“Logically, the solution should be with the priests.” Clef sat back in his chair and rubbed one hand over his face. “If the people who love Cephiro are now creating Cephiro with their prayers, conscious or otherwise, and your people are directing that creation…”
“And yet, we cannot seem to affect this particular part of her.” Soru Zafira shook her head, frowning more than she had been when she arrived at Clef’s study, most of an hour ago. “If it does not rain soon, then we will lose the current taabo crop to this drought. The puragu harvest has already failed. My people have done all they can, Guru – I have done all I can think of, and still there is no change in the weather.”
Clef nodded, wincing. He hadn’t intended to put the new Soru on the defensive – taking on the role after Zagato’s corruption of the priesthood would not have been easy even without these challenges that no one had taken on before. Having to admit to her failure couldn’t come easily.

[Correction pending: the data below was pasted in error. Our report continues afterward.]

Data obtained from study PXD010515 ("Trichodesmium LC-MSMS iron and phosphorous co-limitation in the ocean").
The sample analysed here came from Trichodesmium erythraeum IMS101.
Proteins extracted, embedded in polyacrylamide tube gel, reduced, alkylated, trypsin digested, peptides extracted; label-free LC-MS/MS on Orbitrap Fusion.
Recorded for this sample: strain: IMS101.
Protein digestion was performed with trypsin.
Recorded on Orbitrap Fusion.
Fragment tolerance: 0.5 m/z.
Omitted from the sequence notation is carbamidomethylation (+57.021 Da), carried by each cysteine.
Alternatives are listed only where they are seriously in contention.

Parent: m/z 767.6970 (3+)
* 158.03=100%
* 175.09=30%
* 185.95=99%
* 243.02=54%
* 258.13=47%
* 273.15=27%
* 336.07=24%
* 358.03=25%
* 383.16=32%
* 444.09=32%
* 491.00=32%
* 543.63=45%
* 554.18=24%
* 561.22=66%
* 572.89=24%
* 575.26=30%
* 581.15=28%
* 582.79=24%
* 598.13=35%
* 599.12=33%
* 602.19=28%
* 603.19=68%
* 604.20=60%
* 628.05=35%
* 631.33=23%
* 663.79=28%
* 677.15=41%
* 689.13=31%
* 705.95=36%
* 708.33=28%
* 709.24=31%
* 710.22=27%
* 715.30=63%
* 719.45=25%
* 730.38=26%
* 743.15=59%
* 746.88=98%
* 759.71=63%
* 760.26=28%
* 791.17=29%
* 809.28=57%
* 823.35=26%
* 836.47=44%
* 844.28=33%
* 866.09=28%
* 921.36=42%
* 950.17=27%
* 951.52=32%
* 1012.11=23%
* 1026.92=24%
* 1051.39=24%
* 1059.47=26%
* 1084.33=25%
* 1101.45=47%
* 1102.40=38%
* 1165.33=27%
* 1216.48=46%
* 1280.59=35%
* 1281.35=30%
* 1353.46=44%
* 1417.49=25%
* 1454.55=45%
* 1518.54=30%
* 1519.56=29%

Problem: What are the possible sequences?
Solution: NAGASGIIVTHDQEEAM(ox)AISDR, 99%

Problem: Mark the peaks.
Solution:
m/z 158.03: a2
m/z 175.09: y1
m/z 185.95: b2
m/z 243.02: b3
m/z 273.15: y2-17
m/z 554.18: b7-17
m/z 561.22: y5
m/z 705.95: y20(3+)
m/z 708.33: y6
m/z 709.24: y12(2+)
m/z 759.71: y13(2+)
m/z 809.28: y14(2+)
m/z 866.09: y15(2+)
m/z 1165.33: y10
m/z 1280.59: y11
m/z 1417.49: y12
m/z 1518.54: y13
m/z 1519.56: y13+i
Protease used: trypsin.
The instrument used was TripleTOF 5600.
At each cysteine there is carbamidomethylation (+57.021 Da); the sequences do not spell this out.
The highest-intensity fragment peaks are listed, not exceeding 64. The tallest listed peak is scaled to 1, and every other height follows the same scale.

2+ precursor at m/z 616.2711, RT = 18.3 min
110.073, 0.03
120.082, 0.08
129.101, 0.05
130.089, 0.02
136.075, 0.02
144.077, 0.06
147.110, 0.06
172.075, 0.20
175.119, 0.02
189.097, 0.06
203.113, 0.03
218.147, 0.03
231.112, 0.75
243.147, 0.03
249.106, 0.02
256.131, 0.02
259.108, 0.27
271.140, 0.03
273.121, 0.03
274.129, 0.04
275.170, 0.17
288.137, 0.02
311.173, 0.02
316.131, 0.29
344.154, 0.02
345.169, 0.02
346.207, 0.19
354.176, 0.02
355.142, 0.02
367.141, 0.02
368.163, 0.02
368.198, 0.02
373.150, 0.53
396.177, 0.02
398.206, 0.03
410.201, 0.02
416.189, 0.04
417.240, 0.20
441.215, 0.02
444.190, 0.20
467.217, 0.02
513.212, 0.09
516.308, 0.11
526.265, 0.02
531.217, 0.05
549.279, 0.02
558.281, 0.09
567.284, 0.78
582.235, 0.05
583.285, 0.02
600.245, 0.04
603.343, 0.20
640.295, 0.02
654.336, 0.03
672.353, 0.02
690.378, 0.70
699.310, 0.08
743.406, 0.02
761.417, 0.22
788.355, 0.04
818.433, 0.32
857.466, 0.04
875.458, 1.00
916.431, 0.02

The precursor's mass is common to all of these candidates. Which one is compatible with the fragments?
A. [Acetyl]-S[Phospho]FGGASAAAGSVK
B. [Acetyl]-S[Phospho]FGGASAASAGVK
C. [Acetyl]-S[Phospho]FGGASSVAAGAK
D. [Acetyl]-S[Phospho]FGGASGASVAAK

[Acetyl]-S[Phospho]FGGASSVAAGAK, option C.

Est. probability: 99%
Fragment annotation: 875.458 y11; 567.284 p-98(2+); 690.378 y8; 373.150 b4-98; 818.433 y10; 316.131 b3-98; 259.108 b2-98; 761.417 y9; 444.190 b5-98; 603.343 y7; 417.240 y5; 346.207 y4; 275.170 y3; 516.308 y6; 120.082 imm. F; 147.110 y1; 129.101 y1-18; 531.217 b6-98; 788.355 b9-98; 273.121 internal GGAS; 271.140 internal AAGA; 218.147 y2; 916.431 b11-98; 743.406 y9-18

He already had the head of the clerks avoiding him as much as possible – Clef didn’t need any more of the Council deciding not to like him.
“I know- my apologies, Soru. I tend to think aloud; it was not a criticism of you or your priests.”
Zafira’s shoulders drooped a fraction, though Clef only noticed it through long familiarity with Lantis and his barely-there gestures. “Accepted. As you are now closest to the land herself, could it not be that you are the one able to alter this weather? Particularly given I believe your magic holds an affinity with storms…”